The concept of a "PC stick" -- a processor and RAM embedded into a gum-pack-sized device that can connect to your HDTV via an HDMI connection -- is nothing new, but when a company like Intel embraces the concept, a lot more people start paying attention.
That was the case at CES back in January, when Intel showed off the Compute Stick, its version of a teeny-tiny PC that includes a quad-core Atom processor and -- depending on whether you want the Windows 8.1 or Linux edition -- comes with up to 2GB of RAM and up to 32GB of onboard storage. All of this fits onto something with dimensions of just 4.1x1.5x0.5 inches.
Why the high numbers for Linux? Linux is more stable. Linux servers have been known to run without failure for several years. That’s because Linux handles multitasking and process management better than Windows. That is debatable on the mobile area since many cheap Android (a Linux descendant) devices often freeze. Linux is also more secure since it’s built as a multiuser operating system from the ground up. It is better at sandboxing or containing applications and processes from the root system than Windows does. Linux servers are also minimal targets of hackers and malware, though not exactly a guarantee but it’s something to take advantage of. As for hardware requirements, Linux can be run on most computers. Depending on the distribution, Linux can run very smoothly on ten-year old computers. Lastly, all Linux distributions are free though some versions for the enterprise, like Red Hat, offer technical support for a fee.
XPQ4 is a funky open source theme that aims to provide Linux users with the look and feel of a Windows desktop. It might seem weird at first, but this is probably one of the most advanced solutions available right now.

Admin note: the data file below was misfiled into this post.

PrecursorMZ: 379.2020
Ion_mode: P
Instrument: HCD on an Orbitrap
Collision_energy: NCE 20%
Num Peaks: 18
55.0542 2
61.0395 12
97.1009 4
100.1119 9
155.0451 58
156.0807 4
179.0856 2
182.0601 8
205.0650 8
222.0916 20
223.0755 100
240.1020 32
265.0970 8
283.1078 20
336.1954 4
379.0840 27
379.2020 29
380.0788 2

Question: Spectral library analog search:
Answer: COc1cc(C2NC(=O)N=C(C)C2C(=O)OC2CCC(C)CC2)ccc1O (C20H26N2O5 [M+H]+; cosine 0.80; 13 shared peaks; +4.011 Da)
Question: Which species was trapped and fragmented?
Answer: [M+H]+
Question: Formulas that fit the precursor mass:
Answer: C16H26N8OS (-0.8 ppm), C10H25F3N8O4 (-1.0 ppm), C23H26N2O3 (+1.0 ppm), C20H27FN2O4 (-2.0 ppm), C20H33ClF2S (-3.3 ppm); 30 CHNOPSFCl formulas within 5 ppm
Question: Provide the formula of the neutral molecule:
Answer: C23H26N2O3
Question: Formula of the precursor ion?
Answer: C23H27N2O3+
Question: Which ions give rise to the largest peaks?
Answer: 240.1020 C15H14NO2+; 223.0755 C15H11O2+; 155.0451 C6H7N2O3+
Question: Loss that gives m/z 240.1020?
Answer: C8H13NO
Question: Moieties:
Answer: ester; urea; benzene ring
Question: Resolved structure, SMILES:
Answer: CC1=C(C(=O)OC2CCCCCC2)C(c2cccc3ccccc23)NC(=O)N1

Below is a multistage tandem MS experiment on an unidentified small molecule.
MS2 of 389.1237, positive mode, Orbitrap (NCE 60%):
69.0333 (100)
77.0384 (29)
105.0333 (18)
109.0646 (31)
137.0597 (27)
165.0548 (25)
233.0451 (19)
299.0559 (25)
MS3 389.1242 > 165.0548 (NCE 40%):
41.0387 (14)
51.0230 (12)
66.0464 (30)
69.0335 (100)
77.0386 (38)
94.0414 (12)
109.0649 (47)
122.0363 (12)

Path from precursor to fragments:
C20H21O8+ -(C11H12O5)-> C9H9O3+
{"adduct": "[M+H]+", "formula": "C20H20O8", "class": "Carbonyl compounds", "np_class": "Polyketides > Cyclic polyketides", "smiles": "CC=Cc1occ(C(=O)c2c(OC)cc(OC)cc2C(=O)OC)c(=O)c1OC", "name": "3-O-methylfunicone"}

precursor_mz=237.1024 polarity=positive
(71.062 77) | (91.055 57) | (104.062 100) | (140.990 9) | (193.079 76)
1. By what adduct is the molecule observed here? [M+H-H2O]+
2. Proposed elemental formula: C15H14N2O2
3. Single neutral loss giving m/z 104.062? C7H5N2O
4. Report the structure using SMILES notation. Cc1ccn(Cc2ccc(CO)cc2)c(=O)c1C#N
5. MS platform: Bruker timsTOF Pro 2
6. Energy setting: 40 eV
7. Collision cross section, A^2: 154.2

Also: Evolving KDE
The power of the Linux platform doesn't reside in the fact that it's open source, although it does play an important part. It's all about the community of developers who want to make things better, and most of the time they don't want anything in return, other than recognition for their work. This is not something that you see in the Windows dev community that aims to make money.
Also, Linux is a great platform because there are hundreds of distros out there. Some might think this is a weakness, but it's not. Great ideas found and implemented in one project will eventually land in all the others. Innovation is encouraged and often recognized by most of the other developers.
It look a little longer than expected, but Intel’s Compute Stick PC is up for pre-order through some online stores.
The stick-sized computer is available from Newegg with Windows 8.1 on board. If you’re the type that always spells “Microsoft” with a dollar sign, Newegg is also selling the Linux version for $110. Liliputing reports that it comes with Ubuntu 14.04. The price for the Linux Compute Stick was supposed to be $89, but we’ve yet to see it anywhere for that cheap.